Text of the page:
Kelowna-Lake Country MLA Norm Letnick was happy to hear that B.C. residents voted to keep the province’s current electoral system.
“The vote was (consistent with the last election.) I think it’s time to move on to more pressing issues in the province,” he said, after hearing the results of the referendum Thursday. B.C. residents were asked whether to keep their current system, or change to one of three proportional representation electoral systems during a mail-in referendum.
“I look forward to the next election being First Past the Post,” Letnick said.
Letnick has been an advocate for FPTP throughout the referendum discussion.
Sixty one per cent of B.C. residents voted for FPTP.
“The NDP and Greens came up with a very loose proposal for people to consider, hoping people would support proportional representation and clearly for the third time the population… has said we like the way we elect MLAs,” Letnick said.
Seventy per cent of voters favoured FPTP in the Kelowna Mission, 70 per cent voted for the old system in Kelowna West and 71 per cent wanted to keep the current system in Kelowna-Lake Country. In the Central Okanagan, 61,611 ballots were cast.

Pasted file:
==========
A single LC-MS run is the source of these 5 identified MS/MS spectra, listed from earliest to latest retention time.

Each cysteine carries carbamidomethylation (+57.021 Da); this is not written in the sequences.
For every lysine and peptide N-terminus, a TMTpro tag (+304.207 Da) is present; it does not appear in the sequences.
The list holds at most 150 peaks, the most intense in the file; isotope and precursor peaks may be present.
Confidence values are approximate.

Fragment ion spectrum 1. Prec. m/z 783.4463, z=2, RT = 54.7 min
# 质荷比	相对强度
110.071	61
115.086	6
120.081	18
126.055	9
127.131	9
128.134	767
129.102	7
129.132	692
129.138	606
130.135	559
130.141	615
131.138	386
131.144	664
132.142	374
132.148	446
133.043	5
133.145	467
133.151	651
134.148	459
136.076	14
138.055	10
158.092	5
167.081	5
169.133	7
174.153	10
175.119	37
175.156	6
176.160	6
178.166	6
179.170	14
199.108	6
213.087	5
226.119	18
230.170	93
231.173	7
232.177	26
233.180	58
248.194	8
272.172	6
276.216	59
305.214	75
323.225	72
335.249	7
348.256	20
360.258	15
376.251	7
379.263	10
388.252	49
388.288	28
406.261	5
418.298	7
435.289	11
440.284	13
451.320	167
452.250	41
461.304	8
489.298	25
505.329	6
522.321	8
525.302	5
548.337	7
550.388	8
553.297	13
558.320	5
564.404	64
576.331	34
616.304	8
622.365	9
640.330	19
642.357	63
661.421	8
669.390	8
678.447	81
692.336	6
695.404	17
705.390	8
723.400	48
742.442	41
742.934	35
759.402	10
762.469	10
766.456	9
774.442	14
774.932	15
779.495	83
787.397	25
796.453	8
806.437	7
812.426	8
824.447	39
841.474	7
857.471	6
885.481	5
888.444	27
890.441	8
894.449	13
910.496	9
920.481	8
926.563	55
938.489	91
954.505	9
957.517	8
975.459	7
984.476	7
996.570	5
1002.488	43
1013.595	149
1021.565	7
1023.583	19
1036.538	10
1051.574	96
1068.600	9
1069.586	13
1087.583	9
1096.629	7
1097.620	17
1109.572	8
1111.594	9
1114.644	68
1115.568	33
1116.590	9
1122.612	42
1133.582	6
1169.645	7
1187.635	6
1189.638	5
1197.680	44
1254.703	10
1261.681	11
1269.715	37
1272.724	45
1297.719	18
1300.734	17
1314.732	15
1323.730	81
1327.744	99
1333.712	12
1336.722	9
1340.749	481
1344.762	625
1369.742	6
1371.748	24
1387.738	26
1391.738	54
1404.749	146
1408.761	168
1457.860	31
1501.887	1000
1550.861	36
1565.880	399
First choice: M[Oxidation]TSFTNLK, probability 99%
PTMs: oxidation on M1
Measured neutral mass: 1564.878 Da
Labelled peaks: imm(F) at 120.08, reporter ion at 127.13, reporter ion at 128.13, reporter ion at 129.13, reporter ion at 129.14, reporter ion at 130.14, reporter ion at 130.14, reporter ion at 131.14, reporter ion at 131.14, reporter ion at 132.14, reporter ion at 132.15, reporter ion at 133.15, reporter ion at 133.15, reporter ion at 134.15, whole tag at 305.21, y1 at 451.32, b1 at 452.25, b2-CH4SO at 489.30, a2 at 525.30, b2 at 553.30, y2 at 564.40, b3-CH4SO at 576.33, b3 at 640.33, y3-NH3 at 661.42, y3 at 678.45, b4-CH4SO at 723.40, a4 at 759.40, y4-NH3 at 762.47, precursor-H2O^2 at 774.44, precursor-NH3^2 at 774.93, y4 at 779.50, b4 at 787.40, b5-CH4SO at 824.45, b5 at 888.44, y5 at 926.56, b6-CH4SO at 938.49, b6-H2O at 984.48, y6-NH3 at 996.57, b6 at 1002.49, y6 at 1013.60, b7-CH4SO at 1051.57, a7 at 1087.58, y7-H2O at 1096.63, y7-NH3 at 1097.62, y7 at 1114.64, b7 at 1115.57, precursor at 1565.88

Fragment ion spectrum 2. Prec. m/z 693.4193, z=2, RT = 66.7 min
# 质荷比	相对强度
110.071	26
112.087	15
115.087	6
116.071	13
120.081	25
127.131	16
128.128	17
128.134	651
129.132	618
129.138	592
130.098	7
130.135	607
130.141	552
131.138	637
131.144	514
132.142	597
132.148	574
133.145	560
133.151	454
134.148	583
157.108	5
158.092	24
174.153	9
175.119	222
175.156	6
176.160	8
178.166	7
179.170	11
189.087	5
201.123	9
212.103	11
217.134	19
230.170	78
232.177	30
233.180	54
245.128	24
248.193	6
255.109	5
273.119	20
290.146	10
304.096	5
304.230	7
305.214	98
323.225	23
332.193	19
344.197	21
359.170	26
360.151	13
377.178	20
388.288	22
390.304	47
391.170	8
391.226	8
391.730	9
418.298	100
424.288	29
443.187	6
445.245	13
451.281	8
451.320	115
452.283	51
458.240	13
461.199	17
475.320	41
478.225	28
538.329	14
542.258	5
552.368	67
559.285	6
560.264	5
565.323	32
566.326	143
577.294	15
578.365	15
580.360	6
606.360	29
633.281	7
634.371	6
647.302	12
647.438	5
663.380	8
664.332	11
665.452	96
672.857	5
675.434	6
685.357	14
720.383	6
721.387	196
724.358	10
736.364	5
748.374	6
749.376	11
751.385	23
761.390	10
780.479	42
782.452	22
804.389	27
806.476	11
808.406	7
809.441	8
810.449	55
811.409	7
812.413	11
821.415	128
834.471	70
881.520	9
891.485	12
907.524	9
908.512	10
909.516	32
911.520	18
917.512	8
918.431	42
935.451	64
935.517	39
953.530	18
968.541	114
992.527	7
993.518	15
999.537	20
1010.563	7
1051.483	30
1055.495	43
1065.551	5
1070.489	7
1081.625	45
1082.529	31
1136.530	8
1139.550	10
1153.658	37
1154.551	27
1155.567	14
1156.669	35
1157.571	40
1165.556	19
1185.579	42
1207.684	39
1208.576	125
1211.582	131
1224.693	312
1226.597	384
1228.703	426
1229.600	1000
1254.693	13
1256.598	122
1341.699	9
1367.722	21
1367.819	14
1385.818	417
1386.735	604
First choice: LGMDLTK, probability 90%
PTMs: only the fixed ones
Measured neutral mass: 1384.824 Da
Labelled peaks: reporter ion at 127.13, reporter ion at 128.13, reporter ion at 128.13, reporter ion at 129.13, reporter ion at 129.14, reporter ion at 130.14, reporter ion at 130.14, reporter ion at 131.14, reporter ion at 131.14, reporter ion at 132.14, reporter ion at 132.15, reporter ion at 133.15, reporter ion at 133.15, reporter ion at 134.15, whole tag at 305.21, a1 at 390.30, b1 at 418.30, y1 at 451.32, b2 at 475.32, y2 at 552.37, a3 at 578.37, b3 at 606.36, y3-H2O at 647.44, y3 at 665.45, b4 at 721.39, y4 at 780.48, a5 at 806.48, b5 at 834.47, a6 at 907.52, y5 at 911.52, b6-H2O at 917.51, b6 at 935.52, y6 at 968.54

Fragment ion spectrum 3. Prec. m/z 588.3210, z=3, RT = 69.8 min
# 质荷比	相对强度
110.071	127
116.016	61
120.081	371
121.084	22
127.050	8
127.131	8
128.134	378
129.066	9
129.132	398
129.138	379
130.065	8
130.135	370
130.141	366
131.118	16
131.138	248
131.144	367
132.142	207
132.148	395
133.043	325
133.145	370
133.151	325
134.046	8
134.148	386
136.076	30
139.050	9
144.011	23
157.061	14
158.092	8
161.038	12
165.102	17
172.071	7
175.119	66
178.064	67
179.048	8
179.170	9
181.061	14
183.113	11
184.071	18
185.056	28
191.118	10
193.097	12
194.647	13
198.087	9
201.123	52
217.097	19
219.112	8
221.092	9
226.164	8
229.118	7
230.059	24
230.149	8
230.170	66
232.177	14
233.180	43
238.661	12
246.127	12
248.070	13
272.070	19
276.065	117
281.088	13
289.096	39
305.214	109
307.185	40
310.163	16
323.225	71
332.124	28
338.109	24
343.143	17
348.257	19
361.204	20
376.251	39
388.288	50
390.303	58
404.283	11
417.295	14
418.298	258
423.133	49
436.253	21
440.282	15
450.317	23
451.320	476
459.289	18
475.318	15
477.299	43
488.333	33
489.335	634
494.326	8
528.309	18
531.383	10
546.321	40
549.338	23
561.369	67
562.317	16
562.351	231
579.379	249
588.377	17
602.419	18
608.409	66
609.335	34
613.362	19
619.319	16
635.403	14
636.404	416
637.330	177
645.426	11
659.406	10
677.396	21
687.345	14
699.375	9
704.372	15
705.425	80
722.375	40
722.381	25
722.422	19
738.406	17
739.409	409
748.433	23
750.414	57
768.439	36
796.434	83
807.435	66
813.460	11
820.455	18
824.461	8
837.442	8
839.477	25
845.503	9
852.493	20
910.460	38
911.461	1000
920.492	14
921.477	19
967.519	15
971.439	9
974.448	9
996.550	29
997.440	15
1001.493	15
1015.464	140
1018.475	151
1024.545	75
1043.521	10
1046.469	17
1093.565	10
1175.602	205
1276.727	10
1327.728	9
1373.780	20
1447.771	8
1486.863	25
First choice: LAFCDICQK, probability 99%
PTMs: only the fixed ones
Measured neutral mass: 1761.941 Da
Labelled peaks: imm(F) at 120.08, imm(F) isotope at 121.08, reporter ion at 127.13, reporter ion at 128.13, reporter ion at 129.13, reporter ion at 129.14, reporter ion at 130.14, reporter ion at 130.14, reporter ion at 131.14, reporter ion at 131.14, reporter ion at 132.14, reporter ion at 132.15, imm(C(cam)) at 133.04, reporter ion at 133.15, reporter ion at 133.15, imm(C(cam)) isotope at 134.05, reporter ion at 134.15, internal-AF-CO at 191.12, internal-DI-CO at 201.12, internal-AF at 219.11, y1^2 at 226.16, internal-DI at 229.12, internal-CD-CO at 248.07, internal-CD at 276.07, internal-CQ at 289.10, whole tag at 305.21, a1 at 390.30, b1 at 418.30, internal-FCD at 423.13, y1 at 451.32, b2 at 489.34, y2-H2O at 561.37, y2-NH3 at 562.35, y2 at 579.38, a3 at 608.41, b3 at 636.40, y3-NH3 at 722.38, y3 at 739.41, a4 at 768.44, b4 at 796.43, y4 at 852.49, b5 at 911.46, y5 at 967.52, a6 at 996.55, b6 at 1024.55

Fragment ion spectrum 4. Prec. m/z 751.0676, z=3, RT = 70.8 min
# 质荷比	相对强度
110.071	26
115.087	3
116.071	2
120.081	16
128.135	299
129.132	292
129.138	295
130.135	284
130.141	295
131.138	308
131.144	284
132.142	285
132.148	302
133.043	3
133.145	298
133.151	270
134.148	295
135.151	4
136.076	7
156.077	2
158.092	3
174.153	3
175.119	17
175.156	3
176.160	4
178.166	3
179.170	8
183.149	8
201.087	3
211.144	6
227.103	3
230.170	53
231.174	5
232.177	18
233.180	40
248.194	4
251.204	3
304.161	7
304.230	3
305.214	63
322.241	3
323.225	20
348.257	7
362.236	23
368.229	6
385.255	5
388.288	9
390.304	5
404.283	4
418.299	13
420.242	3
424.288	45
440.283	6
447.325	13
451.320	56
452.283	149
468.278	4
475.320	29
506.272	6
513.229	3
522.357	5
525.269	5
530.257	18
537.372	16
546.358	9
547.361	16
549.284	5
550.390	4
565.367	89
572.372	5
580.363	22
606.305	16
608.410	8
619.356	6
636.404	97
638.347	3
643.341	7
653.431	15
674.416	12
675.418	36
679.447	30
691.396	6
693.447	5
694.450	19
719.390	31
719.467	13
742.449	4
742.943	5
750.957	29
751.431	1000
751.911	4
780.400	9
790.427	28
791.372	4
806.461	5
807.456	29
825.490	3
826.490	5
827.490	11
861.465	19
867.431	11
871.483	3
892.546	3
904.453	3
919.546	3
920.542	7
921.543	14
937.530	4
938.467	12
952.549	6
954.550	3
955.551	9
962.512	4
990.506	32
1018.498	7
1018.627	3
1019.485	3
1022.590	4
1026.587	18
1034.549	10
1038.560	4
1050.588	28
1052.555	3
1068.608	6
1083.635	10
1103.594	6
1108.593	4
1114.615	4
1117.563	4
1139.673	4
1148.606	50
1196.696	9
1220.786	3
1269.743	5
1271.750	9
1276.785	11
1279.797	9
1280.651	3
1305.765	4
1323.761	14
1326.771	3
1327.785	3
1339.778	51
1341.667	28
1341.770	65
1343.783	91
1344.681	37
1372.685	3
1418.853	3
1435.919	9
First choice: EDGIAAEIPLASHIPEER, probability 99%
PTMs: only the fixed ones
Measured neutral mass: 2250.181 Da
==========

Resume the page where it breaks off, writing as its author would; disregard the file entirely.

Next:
Opposition critics blasted the NDP for giving Attorney General David Eby the task of developing the options, rather than a citizens’ assembly as was the case with referenda in 2005 and 2009 that offered a single transferable ballot system and were defeated.
This referendum also differed from earlier ones by having no minimum turnout and no regional weighting to ensure that urban areas in the southwest didn’t decide the issue.
Premier John Horgan promoted B.C.’s electoral reform options as a way to improve voter participation. In a year-end interview with Black Press, Horgan said the referendum turnout of just over 40 per cent is a valid response to a proposal to change the system for at least the next two provincial elections.
— With files from Tom Fletcher